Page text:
Long before he became the prime suspect in the kidnapping of Jaycee Dugard, 29 – allegedly kept captive in a backyard shed for 18 years after being snatched from the street near her family's home near Lake Tahoe – Phillip Garrido had a reputation for setting his neighbors in Antioch, Calif., on edge.
For starters, it was widely known that Garrido, 58, had been convicted of sexual assault. Says Justin Haines, 20, who has lived across the street from Garrrido for most of his life, “I never saw any girls with him, but me and my friends looked him up on the Internet and found out he was listed under Megan's Law as a sex offender.”
“One of the neighbors went over to confront him about it," says Haines, "and he talked his way out of it, like he always did. He said that it was because his ex-wife hated him and accused him of raping her.”
Religious RantsGarrido and his wife, Nancy, will face 28 felony counts in the kidnapping case, the El Dorado County, Calif., district attorney said Friday, according to CNN.
Garrido had religious-themed Internet blogs, on which he made grandiose claims about being one of God's chosen messengers. “He was always preaching at you about God," says Haines, "But you know something is strange with a guy who has the only house on the block with bars on the windows.”
Another young neighbor recalls a 2006 party thrown for her brother’s high school graduation at which Garrido showed up uninvited. "Phil kept trying to call all the young girls over to him,” says the neighbor. “He kept doing inappropriate things. We told him to go home, and some of the guys escorted him back to his house and told him not to come back.”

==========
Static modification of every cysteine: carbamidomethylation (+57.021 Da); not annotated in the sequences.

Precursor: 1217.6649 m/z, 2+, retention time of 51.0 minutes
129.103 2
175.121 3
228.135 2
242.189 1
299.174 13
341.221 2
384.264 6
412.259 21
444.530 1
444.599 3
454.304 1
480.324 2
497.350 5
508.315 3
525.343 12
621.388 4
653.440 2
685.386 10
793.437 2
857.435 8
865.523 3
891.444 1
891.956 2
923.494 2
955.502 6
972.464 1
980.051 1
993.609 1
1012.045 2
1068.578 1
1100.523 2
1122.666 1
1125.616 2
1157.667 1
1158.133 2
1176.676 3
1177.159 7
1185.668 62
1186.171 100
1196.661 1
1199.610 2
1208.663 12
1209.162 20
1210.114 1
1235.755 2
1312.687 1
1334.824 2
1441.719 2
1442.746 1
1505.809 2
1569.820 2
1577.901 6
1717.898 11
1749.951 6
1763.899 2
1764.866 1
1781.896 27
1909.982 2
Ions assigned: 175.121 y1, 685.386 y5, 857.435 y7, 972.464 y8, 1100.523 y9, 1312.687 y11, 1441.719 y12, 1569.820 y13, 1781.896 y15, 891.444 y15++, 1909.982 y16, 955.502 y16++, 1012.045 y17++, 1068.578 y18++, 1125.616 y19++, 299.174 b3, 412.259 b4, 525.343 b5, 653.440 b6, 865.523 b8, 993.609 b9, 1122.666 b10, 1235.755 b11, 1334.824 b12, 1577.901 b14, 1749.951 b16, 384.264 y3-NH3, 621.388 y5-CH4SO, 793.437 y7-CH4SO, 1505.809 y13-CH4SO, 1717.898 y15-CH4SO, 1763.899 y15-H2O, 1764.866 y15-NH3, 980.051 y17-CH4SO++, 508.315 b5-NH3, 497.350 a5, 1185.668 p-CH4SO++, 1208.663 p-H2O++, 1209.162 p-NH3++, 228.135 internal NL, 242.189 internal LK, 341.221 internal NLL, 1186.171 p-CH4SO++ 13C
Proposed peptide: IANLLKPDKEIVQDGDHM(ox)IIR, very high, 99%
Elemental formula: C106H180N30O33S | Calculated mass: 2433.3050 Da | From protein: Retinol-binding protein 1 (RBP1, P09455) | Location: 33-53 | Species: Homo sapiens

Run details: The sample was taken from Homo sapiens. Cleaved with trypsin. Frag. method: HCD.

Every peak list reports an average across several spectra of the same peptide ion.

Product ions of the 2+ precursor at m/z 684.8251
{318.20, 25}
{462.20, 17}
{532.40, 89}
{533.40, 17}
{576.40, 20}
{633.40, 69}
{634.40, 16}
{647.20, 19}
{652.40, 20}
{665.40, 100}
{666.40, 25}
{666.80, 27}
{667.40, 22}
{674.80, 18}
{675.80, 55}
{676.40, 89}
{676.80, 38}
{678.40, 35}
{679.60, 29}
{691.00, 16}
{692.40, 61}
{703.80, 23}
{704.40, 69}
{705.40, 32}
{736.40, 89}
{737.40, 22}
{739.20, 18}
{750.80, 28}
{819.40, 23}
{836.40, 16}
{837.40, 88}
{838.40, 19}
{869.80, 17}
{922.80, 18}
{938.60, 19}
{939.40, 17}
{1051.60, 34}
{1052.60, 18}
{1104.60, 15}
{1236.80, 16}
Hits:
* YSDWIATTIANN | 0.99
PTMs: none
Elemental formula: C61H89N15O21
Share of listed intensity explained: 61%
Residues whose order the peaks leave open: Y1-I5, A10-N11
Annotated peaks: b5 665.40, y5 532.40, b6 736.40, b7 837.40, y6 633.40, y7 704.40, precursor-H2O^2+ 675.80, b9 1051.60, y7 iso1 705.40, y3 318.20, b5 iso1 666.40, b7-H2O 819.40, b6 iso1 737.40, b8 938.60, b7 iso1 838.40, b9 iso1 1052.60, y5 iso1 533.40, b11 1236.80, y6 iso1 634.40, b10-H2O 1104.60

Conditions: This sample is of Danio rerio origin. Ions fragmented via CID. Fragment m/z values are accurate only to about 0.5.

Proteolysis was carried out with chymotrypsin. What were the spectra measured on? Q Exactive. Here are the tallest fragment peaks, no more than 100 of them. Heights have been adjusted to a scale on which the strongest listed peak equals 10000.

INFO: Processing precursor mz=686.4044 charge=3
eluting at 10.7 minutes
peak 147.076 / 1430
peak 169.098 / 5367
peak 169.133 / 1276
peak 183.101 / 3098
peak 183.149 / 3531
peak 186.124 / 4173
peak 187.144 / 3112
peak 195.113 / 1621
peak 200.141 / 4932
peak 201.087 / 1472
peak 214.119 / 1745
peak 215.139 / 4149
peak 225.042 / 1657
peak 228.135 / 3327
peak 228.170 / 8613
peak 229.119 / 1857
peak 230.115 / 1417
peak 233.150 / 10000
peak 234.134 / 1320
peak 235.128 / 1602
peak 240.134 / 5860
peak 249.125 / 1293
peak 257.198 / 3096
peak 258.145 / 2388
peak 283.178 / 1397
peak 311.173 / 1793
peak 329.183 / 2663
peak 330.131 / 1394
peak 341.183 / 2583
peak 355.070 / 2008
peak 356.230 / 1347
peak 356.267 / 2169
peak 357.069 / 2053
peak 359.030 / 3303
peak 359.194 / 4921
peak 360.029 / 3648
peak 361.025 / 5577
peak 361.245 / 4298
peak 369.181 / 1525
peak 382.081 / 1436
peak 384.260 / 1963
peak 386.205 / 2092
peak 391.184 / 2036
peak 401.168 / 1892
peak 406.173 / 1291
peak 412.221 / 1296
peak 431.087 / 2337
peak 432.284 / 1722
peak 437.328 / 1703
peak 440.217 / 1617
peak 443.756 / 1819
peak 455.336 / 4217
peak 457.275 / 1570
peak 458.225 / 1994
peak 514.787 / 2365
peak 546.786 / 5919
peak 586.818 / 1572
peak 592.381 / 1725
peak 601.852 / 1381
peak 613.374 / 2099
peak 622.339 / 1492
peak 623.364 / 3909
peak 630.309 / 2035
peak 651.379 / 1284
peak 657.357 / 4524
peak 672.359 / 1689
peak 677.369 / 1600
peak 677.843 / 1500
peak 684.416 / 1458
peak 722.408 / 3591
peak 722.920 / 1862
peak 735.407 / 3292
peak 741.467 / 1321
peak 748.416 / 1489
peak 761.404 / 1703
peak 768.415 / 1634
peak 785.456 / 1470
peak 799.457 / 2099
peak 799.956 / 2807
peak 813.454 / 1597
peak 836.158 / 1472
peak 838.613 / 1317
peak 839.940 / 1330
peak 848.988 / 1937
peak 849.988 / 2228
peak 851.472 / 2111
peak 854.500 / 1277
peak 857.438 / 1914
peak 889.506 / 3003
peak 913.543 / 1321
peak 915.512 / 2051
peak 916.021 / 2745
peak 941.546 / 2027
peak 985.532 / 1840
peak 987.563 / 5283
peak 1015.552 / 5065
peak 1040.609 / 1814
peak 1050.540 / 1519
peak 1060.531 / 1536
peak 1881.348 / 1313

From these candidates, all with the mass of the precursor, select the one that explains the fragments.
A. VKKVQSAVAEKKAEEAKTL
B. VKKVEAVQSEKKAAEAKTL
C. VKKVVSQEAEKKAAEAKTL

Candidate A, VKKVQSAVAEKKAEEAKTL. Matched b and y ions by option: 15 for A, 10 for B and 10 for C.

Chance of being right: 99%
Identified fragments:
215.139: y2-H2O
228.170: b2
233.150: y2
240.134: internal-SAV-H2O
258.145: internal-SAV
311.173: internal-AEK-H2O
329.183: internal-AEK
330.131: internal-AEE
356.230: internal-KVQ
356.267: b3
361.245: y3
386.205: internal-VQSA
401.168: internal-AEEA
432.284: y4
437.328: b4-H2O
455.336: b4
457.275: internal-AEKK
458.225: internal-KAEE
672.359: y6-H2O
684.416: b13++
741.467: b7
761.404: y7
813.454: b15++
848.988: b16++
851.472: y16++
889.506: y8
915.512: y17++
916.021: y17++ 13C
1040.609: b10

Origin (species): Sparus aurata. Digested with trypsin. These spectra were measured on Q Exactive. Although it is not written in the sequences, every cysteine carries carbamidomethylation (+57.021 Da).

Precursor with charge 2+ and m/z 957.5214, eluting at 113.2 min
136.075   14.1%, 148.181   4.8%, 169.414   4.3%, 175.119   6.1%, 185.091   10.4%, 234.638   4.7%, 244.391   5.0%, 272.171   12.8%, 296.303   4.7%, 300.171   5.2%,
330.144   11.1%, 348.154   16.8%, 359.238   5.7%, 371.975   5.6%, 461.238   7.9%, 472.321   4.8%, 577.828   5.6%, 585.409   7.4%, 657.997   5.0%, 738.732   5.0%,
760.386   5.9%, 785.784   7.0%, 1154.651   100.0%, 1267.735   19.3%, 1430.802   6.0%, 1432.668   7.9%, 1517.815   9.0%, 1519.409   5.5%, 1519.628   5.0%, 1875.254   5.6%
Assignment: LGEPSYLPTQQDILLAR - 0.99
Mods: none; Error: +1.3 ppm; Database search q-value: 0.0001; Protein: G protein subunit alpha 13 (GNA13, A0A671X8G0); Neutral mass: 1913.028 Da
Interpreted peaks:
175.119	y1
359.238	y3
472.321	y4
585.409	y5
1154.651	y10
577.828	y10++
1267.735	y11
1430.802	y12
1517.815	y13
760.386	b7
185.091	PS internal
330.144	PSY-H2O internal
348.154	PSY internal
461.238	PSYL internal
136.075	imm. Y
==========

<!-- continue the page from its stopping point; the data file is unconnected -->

Angry ThreatsAfter that, says the neighbor, young women in the vicinity took care to avoid Garrido.
One house away from Garrido, a neighbor’s caretaker remembers once calling the fire department to report that Garrido was burning something near a back fence in his yard – where it’s alleged he had housed Dugard and the two daughters he allegedly fathered with her in hiding.
Garrido talked the neighbors out of checking the scene for themselves – he told them he was burning trash and had put out the fire – but came storming back at them after the fire department showed up. "He came here pounding on the front door and threatened me,” says the caretaker.
“I was so scared. He was crazy," says the caretaker. "He told me I'd better never do that again. I couldn't believe it. I've never been so frightened."
Reporting by Susan Young